2.4  If we are to uphold the "merit of simplicity", Direct Line recommends that the power to apply variations in the national speed limit should be used in a more consistent manner. There should be clearly observable criteria for those variations to ensure that motorists have confidence that limits are not set arbitrarily by local highways authorities. Criteria should include those roads, particularly those near schools or hospitals, where vulnerable pedestrians are present in greatest numbers. Such roads should be clearly marked with driver knowledge improved through awareness campaigns.

  2.5  The national guidelines should provide a clear framework giving motorists greater confidence that any variations in speed limits are logical. The DTLR should revise the existing guidance on setting local limits to help achieve appropriate, consistent standards across the country that reflect, as far as possible the needs of all road users.

  2.6  Direct Line does not advocate lowering the 30mph limit per se despite the fact that most injuries occur on urban roads.[52] Direct Line agrees with the DTLR document New Directions in Speed Management in concluding that it is not sensible to make blanket changes to the national speed limit. Blanket changes could produce unnecessary reductions in speed. In many cases the resulting speed limits may make less sense than those already in place. This would further diminish respect for the law and leave a far greater number of motorists open to prosecution without resulting in any tangible improvements in road safety.

  2.7  The higher proportion of injuries in urban areas is perhaps inevitable given the mixed use of urban roads between motorists, pedestrians and cyclists. However, there is still much the UK can do to reduce current accident rates. The reclassification of roads under the Home Zones scheme with the application of 20mph speed limits, backed up by engineering measures such as chicanes and road humps, has proved highly successful in reducing average traffic speeds and improving road safety. The use of measures such as traffic calming, and the varying of the 30mph speed limit could be further extended.

  2.8  On rural roads where driver fatalities are more likely to occur,[53] the 60mph limit for single carriageways seems highly inappropriate. Direct Line supports a reduction in the maximum speed permitted. A lower limit could be determined through DTLR consultation.

  2.9  The current 70mph speed limit for motorways should also come under review. Motorways enjoy a significantly better safety record than other road categories.[54] This has encouraged a view among motorists that speeding is more socially acceptable on motorways than on other roads. 64 per cent believe it is acceptable to speed on motorways, compared to 12 per cent on country lanes and 8 per cent in a 30mph zone.[55] A higher 80mph speed limit may be more logical given the combination of public opinion and the safe nature of motorways, with the segregation of vehicles travelling in different directions and the most vulnerable road users excluded.

  2.10  An 80mph limit would need to be accompanied with the existing practice of reducing speed limits in accordance with safety considerations such as the weather conditions, the level of congestion and road works. This approach has already been adopted on sections of the M25 to improve safety and traffic flow.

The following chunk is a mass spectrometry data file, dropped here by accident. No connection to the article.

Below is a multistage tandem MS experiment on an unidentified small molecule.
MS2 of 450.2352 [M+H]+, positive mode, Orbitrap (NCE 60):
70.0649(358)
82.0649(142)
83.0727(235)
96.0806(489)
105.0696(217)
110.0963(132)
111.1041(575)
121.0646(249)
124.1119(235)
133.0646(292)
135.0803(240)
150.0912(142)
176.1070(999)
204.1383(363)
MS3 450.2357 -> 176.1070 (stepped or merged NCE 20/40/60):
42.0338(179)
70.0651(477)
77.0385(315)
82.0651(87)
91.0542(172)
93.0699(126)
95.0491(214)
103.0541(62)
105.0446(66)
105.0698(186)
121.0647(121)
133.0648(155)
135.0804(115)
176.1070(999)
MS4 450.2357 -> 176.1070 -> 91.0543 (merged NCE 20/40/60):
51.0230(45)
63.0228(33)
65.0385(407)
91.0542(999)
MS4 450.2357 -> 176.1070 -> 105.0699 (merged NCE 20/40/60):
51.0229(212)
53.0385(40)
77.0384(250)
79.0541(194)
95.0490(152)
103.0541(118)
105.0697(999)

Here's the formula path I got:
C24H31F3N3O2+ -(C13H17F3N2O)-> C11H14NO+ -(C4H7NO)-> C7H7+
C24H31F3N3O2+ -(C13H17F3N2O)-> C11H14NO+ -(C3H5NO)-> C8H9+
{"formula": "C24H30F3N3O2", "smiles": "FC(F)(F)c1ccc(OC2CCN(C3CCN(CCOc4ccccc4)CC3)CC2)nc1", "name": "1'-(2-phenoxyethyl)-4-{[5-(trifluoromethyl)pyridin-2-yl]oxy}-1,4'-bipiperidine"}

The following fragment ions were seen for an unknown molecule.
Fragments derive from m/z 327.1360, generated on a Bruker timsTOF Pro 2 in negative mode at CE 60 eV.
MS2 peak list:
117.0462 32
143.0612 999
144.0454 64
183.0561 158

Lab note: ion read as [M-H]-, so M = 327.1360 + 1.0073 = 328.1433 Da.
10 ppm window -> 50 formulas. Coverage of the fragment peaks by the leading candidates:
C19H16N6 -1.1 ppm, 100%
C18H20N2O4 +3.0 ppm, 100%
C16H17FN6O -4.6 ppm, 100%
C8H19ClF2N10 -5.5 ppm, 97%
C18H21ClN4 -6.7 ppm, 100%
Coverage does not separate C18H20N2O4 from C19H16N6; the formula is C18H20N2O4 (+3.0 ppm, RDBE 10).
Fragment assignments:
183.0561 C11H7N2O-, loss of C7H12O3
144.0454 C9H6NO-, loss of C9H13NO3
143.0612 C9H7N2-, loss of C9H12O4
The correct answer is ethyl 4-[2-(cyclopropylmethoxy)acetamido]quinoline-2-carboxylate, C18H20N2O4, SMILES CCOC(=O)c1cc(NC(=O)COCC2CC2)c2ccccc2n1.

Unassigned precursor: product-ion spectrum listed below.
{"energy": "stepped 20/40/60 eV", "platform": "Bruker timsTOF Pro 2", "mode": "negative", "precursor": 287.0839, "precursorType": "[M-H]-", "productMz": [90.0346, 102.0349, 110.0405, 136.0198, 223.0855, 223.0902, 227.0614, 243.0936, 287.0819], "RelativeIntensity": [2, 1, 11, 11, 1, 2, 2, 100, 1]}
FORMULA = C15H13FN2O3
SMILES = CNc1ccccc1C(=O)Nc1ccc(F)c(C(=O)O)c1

2.11  Direct Line believes the government should review its policies relating to the viability of "unsigned" limits.

  2.12  Direct Line welcomes the DTLR's decision to look at road design issues. We agree that there are real benefits in designing roads that clearly indicate by their appearance the speeds that are appropriate. We call on the Government to examine closely the issue of road signage as part of this review.

  2.13  New research clearly illustrates that motorists' lack of awareness is a major issue when motorists are using illegal speed levels. Amongst the most common reasons for speeding cited by motorists, 41 per cent claimed that they did not realise they were speeding and a further 13 per cent claimed they had forgotten or did not know what the speed limit was.[56] Direct Line believes the absence of repeater signs could be having a direct impact on the level of speed-related motoring offences.

  2.14  The supposed simplicity of the current system has been put forward as an argument against the use of repeater signs, which are not currently permitted on 30mph roads. Direct Line takes the view that given the already confused state of many motorists as to what is the correct speed limit to adhere to, repeater signs would greatly assist the motorist in making them aware of the speed limit they should observe. We would also call on the Government to look at design issues relating to the repeater signs with a recommendation that they be larger and clearer than those used at present.

3.  New technologies: speed cameras, speed limiters, engineering

  3.1  New technologies clearly offer new opportunities in speed management. The range of speed management measures currently in place is very effective in reducing speed on certain types of road. Direct Line believes there is scope for applying such measures more widely, where their benefits outweigh any disadvantages.